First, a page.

The film’s true “in betweens” are three young women sharing a Tel Aviv apartment—the sizzling hot lawyer, the moody D.J., the modest head-scarved student. They’re all from somewhere else in Israel, in another world from their more traditional parents.
I interviewed Hamoud in New York City just after she made a quick call to her boyfriend, a Palestinian from Nazareth, a chef. (Quick cut to the “In Between” kitchen scene where the restaurant boss upbraids the D.J. working her day job for speaking Arabic. She throws her apron at him and quits.)
Quite simply, Hamoud sees film as a form of activism. As she told PopMatters’ Paul Risker, “Art has the power to change minds and changing reality starts with the changing of minds.”
Her commitment to film came after surviving clinical death in surgery. Her doctor told her, “You don’t come back without a purpose.” Before then, a Hebrew University graduate in Middle East history, she’d been teaching at a Palestinian girls’ school in East Jerusalem. After her near-death experience, she enrolled in film at the Minshar School of Art in Tel Aviv-Jaffa. She speaks of that first year as “really the beginning of the beginning.” That was 11 years ago.
Passion, hard work and fortuitous connections have propelled her forward. The producer of “In Between,” leading Israeli director-producer Shlomi Elkabetz, was Hamoud’s teacher in film school. Her first student film, “Shades of Light,” was scooped up by Carole Zabar, founder of the Other Israel Film Festival. Zabar, a friend of the father of the film’s star, brought Hamoud to New York for the screening. It was her first time receiving audience feedback, “When you get the first feeling of success, it just drives you,” she says.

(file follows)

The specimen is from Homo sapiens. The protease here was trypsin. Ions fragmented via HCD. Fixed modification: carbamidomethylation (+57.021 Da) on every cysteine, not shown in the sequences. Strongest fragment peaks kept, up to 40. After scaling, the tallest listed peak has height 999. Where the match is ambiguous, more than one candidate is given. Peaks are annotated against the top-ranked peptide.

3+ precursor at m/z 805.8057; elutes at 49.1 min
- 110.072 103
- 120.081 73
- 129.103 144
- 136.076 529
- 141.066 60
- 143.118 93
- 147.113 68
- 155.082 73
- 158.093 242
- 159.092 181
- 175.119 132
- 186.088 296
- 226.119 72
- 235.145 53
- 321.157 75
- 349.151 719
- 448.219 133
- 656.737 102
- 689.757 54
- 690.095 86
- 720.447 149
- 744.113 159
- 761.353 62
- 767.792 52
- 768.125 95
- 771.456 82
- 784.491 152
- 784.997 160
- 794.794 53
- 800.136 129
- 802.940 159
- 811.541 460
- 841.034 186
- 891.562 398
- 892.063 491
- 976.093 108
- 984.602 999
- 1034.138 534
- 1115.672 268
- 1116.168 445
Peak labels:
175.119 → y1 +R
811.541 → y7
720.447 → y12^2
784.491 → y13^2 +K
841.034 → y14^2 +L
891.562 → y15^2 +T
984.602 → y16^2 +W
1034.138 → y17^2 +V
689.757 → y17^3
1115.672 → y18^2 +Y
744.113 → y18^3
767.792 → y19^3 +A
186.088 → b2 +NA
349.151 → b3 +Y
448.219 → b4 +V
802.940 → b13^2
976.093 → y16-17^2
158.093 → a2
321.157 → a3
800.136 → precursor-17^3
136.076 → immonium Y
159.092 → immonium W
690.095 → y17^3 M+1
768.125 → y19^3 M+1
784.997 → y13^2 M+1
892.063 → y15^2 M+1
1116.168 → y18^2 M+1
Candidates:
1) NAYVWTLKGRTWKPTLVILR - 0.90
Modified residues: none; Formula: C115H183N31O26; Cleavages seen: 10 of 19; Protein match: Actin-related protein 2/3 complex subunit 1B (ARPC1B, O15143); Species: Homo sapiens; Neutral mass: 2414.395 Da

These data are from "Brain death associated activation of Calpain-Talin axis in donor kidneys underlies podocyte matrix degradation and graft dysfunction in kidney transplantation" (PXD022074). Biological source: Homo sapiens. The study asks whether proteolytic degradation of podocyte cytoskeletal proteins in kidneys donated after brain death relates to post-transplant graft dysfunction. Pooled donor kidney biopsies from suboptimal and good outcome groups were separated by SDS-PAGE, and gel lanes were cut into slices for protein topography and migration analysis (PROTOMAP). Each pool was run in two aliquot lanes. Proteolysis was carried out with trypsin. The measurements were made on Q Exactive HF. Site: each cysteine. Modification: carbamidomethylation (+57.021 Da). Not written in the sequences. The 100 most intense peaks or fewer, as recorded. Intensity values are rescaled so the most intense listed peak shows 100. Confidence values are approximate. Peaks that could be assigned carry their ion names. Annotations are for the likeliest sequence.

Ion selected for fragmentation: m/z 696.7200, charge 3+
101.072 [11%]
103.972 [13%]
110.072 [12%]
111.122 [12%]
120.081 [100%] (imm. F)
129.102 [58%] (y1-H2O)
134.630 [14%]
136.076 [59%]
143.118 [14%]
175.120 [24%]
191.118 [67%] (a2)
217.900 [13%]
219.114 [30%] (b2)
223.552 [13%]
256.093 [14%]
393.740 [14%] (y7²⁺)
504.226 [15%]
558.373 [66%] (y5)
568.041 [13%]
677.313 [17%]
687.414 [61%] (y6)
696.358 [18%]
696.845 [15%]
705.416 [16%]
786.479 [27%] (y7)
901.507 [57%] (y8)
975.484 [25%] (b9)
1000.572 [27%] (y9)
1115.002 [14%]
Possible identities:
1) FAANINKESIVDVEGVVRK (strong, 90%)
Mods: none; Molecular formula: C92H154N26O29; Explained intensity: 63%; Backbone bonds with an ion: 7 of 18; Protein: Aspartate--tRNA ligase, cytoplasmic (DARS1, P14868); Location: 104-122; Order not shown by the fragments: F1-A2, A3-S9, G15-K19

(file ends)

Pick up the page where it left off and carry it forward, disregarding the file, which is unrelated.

Hamoud describes herself as “intuitively feminist” with growing awareness. Making “Shades of Light,” she didn’t see women as main characters. The lead is a suspicious husband, sneaking after his wife to see if she’s cheating on him. In fact, she’s leaving the house to study drawing.
Cut to “In Between,” where, Hamoud says, “Women’s solidarity is the important essence in my movie.” (She began creating the characters at the start of the short-lived Arab Spring, with its demands for women’s freedom.) Her politics are clear: “I am a Palestinian and I am a woman. I’m discriminated against as a Palestinian and I’m discriminated against as a woman. These struggles go together. If you don’t understand that, then you have a problem in going forward.”
When it comes to the male Jewish dominated Israeli film business, Hamoud says, “Every organization is basically the same system. The patriarchy, the discrimination, the salaries. Even if we are artistic people, it’s not changing the basic rules of what’s going on in society.”
Slow dissolve to “In Between” closing shot with the three women sitting together, determined to have choices in life.
No wonder the conservative patriarchs issued a fatwa against this Palestinian woman filmmaker. It wasn’t just the scenes of forbidden sex, alcohol and drugs. Far more dangerous is the way the film is empowering Palestinian women—and others—to demand their right to make choices.
The views and opinions expressed in this article are the author’s own and do not necessarily reflect those of Lilith Magazine.